January 7, 2018 by Chris Kilkus
Bridget Foley’s Diary: Women in Black
The women will wear black.
The stated purpose behind the call for women to dress in black at tonight’s Golden Globes Awards is to protest sexual harassment in entertainment and other industries. It’s part of Time’s Up, the sweeping anti-harassment program spearheaded by many of Hollywood’s most powerful women. The initiative includes seeding a legal fund to benefit low-income victims of sexual assault and harassment in the workplace.
From the moment the first Harvey Weinstein story broke in The New York Times in October, this awards season was destined to be like no other. The Globes are the first of the major awards, and the hours-long, on-camera parade to the mics couldn’t happen without acknowledgement that the entertainment industry has been rocked to its core and forced into a new, in-progress way of conducting business.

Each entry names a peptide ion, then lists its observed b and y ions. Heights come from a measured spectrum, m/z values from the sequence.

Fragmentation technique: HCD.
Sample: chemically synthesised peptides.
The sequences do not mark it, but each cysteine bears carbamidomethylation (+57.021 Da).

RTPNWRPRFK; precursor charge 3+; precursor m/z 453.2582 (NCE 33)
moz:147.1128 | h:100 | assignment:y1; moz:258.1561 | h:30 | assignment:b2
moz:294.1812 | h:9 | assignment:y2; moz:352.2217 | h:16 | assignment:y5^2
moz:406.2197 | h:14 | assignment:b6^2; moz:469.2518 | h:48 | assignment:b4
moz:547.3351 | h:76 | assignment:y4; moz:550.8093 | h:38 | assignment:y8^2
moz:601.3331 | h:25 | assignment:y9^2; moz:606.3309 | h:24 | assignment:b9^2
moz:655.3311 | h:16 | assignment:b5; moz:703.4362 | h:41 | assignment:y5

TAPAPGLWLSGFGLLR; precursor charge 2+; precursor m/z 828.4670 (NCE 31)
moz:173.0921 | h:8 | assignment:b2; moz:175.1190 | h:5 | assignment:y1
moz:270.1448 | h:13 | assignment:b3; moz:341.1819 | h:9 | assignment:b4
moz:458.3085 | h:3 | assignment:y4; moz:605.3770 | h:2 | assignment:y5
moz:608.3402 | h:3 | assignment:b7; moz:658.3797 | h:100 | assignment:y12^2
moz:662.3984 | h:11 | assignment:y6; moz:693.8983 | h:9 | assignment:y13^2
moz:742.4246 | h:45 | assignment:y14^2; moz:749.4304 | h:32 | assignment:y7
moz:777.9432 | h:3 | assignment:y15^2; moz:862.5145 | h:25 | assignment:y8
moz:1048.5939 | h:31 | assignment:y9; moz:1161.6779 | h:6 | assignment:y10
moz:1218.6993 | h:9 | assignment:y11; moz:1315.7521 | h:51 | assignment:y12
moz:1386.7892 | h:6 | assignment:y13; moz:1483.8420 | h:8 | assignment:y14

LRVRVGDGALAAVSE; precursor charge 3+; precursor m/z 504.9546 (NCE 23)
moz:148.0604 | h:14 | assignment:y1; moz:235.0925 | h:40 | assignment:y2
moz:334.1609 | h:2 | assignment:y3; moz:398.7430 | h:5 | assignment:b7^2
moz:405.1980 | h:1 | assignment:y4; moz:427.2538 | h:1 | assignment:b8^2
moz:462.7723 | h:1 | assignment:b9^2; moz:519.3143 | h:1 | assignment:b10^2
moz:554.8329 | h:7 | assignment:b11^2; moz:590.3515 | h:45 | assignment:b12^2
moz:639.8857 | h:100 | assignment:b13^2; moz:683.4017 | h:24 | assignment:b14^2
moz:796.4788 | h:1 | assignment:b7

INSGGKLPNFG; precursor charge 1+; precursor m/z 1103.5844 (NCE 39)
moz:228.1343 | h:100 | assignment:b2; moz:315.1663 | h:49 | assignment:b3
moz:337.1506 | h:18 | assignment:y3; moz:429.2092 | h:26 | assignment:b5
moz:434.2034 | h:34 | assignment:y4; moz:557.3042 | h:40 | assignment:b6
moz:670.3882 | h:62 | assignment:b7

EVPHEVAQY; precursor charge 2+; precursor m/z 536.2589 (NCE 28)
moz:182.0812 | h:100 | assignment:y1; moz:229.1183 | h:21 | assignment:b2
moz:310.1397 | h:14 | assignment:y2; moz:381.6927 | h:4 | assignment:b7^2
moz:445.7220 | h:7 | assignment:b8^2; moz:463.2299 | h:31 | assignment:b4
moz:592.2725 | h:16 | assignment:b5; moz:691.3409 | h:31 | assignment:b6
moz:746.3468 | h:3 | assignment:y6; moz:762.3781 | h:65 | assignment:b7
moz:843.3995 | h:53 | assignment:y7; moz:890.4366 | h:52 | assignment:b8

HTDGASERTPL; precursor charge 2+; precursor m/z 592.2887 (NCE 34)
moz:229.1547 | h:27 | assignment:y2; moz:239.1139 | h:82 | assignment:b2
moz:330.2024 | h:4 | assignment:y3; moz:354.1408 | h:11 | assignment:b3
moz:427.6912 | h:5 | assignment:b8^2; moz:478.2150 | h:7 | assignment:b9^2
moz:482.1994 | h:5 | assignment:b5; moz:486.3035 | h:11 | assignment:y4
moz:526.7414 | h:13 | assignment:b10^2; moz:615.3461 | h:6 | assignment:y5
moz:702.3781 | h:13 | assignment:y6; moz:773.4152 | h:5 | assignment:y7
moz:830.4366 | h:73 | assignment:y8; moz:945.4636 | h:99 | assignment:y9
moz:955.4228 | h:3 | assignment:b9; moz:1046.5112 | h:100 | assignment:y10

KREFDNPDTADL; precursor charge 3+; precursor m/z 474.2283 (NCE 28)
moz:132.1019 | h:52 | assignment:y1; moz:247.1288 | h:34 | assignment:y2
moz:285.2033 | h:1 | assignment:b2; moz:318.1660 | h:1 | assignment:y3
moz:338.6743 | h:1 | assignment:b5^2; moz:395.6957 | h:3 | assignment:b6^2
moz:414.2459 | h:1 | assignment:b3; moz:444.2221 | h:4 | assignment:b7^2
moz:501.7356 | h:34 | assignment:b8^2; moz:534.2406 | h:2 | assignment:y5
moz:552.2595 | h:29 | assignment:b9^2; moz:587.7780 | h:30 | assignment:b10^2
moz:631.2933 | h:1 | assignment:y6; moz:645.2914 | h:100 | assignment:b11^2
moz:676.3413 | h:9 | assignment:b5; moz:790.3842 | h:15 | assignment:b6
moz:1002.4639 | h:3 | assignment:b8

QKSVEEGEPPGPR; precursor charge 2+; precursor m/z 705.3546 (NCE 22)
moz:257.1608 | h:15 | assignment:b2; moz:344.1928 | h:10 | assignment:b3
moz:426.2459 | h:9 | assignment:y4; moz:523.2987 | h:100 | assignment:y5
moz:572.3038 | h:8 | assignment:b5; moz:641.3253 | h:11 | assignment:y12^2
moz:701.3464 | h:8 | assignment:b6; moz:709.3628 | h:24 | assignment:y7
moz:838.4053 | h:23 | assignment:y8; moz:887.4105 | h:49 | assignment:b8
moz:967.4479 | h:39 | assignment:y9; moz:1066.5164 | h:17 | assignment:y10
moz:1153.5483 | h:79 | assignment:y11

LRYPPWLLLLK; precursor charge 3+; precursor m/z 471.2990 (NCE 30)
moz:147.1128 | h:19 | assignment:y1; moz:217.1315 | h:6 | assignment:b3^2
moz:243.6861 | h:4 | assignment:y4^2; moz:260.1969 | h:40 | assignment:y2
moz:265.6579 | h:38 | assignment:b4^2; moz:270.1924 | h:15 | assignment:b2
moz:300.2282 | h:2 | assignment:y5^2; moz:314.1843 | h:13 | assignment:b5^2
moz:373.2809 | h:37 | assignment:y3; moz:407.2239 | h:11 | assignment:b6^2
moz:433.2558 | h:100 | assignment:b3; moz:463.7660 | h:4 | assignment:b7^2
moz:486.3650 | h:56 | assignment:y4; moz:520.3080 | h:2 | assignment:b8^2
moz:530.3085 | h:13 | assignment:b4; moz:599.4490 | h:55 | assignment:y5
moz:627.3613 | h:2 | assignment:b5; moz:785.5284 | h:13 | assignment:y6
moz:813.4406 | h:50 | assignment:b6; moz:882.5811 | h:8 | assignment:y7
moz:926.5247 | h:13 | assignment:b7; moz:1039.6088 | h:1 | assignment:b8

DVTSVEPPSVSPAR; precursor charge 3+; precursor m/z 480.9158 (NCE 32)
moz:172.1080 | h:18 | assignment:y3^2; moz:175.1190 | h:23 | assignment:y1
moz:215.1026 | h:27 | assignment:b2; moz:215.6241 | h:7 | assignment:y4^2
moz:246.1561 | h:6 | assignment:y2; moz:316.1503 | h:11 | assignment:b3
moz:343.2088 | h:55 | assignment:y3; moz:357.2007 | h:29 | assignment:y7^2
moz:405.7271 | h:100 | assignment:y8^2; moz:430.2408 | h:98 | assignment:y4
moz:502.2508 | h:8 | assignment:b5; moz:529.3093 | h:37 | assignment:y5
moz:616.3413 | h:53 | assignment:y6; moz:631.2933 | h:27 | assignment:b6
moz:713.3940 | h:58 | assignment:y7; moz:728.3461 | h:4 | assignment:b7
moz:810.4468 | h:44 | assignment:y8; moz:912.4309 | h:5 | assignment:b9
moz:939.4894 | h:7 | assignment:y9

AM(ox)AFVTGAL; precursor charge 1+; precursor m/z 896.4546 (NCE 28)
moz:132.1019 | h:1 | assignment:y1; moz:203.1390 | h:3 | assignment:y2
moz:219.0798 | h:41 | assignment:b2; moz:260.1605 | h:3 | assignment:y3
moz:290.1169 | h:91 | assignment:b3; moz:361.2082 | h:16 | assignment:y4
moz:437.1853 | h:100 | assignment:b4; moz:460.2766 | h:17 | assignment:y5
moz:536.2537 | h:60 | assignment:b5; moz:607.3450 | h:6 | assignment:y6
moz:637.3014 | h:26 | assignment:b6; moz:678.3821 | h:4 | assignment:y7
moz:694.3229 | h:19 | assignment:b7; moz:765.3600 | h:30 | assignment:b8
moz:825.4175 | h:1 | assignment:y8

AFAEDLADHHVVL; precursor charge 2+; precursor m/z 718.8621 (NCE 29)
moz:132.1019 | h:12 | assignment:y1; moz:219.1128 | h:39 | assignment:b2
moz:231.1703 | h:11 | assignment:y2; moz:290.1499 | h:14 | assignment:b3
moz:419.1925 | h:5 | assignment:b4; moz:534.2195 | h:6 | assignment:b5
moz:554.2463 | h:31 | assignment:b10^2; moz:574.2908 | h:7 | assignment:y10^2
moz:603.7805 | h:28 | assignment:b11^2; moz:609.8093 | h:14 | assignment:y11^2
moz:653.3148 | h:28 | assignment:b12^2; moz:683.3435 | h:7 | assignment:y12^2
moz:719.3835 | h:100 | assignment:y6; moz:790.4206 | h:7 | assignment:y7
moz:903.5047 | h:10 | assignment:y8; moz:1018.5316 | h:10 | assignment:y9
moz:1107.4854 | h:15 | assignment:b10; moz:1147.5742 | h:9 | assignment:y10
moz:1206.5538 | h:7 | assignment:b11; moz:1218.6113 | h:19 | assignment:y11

But why the de facto dress code? Does asking women to converge to a visual norm strengthen their message about forcing change? Or does it infringe on the embrace of diversity, restricting to a degree the creativity involved in dress selection? Absent a clearly articulated explanation (and I haven’t found one), a few “whys” seem plausible. Sartorial sameness has long been employed as a tool of group protest, in photos